Despite the recent issuance of regulations by the IRS, questions remain regarding complying with the new medical device excise tax.
Authors: Edward P. Rigby and Brian P. Collins, ParenteBeard, LLC
A new excise tax is now imposed on the sale of certain medical devices under IRC Section 4191 effective for sales occurring after December 31, 2012. The new “medical device excise tax” was enacted as part of the Health Care and Education Reconciliation Act of 2010, in conjunction with the Patient Protection and Affordable Care Act (collectively referred to as the Affordable Care Act, ACA). The tax is imposed at the rate of 2.3% of the price for which taxable medical devices are sold by the manufacturer, producer, or importer. In assisting our medical device industry clients in complying with this new tax, we have had several discussions with the IRS National Office regarding certain critical issues, such as:
- What constitutes a taxable medical device?
- What are the available exemptions from the excise tax for medical device manufacturers?
- How are sales of taxable medical devices for further manufacture or export treated?
- What are the tax filing and payment requirements for the new tax? This article highlights some of the key answers to these questions. However, since the IRS has announced that it will not issue formal rulings with respect to the Section 4191 excise tax, it is critical that medical device manufacturers discuss the new excise tax statute and corresponding Treasury Regulations with their trusted tax advisors.
What Constitutes a Taxable Medical Device?
According to Section 4191(b)(1), the definition of a “taxable medical device” is linked to the definition of a “device” under Section 201(h) of the Federal Food, Drug, and Cosmetic Act (FFDCA) that is intended for humans. This definition is also linked to the listing requirements for a “device” by the Food and Drug Administration (FDA) under Section 510(j) of the FFDCA. According to the IRS, the FDA’s listing requirements have been in existence for a long time. Since device manufacturers must already be complying with these requirements as part of the FDA’s device regulation process, from the IRS’s perspective, understanding the definition of taxable medical device for Section 4191 purposes should not create an additional burden.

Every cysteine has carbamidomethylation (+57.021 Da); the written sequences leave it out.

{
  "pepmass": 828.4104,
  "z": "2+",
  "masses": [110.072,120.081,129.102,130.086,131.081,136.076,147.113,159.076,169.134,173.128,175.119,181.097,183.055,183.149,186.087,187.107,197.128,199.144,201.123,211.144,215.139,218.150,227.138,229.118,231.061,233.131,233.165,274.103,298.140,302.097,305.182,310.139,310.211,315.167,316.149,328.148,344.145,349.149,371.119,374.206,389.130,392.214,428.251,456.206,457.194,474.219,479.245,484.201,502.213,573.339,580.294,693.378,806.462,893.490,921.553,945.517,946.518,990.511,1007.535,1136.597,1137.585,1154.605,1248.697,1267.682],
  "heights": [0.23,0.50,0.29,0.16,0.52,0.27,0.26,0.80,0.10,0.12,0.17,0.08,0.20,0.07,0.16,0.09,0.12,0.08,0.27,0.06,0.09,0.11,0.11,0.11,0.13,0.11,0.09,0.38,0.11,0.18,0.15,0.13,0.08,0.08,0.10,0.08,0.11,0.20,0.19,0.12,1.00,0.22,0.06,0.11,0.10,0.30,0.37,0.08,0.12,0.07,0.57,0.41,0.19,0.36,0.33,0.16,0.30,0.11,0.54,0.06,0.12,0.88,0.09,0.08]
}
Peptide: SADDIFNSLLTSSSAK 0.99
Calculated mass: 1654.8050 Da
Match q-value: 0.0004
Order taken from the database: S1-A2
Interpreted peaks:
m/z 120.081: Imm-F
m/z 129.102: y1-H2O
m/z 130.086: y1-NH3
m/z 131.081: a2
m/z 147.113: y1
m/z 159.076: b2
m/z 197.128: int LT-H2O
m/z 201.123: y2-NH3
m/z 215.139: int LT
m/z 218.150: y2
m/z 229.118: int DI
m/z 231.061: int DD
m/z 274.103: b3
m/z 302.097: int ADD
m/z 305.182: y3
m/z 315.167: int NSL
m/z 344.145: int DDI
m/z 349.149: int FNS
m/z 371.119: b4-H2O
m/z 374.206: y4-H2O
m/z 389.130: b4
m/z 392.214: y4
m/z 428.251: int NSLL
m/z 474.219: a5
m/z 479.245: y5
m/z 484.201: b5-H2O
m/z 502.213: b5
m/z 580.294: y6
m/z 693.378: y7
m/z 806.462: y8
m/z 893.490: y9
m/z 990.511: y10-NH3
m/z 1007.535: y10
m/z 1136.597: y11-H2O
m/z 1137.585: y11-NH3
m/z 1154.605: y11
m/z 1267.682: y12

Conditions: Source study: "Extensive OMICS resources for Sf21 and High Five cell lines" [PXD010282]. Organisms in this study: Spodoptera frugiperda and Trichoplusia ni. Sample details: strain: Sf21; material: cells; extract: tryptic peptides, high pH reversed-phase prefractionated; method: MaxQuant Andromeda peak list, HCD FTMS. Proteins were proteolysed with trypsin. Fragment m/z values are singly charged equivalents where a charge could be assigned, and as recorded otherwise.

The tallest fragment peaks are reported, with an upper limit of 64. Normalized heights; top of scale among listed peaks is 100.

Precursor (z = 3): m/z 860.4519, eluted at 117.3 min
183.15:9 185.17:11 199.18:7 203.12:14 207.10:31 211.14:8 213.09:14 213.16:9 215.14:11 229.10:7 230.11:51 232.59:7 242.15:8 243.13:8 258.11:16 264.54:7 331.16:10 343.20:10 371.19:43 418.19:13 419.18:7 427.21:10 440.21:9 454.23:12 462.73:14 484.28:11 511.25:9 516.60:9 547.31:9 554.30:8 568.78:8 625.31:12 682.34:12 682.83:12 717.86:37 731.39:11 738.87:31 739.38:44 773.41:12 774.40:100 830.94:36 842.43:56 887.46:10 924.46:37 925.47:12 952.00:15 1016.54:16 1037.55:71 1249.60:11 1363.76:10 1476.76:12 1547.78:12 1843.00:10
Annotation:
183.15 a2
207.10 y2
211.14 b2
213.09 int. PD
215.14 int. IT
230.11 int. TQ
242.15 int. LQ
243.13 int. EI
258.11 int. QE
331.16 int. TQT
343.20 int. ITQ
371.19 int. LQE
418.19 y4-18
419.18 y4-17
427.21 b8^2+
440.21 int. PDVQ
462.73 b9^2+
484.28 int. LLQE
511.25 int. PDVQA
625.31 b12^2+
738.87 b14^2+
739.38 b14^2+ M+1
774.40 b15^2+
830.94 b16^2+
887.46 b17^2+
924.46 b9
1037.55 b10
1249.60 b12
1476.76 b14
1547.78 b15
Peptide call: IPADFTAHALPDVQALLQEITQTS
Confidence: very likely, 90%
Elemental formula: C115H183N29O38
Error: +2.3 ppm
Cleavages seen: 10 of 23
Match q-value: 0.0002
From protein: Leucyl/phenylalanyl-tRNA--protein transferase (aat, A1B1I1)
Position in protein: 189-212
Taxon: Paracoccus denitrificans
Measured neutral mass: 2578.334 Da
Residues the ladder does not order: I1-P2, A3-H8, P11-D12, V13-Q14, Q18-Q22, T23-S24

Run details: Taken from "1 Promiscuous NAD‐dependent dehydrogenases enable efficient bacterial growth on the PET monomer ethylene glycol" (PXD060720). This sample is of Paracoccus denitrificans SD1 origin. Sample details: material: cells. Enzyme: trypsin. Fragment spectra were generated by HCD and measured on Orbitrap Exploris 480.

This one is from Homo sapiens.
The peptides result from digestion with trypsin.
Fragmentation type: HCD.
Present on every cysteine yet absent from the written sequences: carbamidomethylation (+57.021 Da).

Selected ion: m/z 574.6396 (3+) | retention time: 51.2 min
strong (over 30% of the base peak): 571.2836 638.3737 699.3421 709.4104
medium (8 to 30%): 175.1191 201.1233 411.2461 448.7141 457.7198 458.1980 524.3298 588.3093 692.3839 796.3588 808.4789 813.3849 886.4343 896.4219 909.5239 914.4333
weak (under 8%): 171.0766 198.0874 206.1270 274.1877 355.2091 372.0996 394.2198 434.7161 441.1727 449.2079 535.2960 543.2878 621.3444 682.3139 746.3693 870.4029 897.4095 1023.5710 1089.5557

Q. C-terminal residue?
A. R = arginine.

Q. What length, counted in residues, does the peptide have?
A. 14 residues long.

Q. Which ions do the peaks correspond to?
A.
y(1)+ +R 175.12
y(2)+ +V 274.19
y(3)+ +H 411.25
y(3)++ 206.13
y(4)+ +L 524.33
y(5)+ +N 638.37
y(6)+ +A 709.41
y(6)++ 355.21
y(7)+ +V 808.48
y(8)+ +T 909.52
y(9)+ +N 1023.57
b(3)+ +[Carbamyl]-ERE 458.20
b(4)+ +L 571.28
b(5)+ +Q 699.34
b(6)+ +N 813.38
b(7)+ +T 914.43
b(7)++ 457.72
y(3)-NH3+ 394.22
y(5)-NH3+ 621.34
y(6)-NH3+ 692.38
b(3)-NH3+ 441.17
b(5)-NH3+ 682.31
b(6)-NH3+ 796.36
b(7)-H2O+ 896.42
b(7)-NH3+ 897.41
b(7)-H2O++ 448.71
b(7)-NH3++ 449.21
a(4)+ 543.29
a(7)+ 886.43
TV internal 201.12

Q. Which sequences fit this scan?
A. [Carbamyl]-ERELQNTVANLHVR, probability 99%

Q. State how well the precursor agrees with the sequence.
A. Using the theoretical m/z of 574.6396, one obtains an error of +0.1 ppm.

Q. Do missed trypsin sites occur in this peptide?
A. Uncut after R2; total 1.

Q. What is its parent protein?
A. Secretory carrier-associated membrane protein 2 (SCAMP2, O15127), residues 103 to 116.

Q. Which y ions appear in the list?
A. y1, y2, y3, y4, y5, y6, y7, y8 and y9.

What Are the Exemptions From the Excise Tax?
The section 4191 regulations provide a safe harbor provision which includes devices that are identified in the FDA’s online lVD Home Use Lab Tests; devices described as OTC or over the counter devices in the relevant FDA classification regulation heading; and devices that are described as OTC or over the counter devices in the FDA’s product code name, the FDA’s classification name, and listing database. The safe harbor also includes certain devices that qualify as durable medical equipment, prosthetics, orthotics, and supplies. To the extent a medical device manufacturer’s device is described or is one of the types listed in the safe harbor provision, there is a presumption that such device is exempt from the excise tax.
IRC Section 4191(b)(2) provides that the excise tax does not apply to sales of eyeglasses, contact lenses, hearing aids, and any other medical device determined by the IRS to be of a type which is generally purchased by the general public at retail for individual use (i.e., the “retail exemption”). Thus, if the device does not meet the safe harbor criteria, taxpayers may still meet the retail exemption based on the evaluation of these various factors.
A device is considered available for purchase by the general public for individual use if it is:
- Regularly available for purchase and use by individual consumers who are not medical professionals; and
- If the design of the device demonstrates that it is not primarily intended for use in a medical institution or office by a medical professional.
A nonexclusive list of factors indicating that the device satisfies the retail exemption criteria include: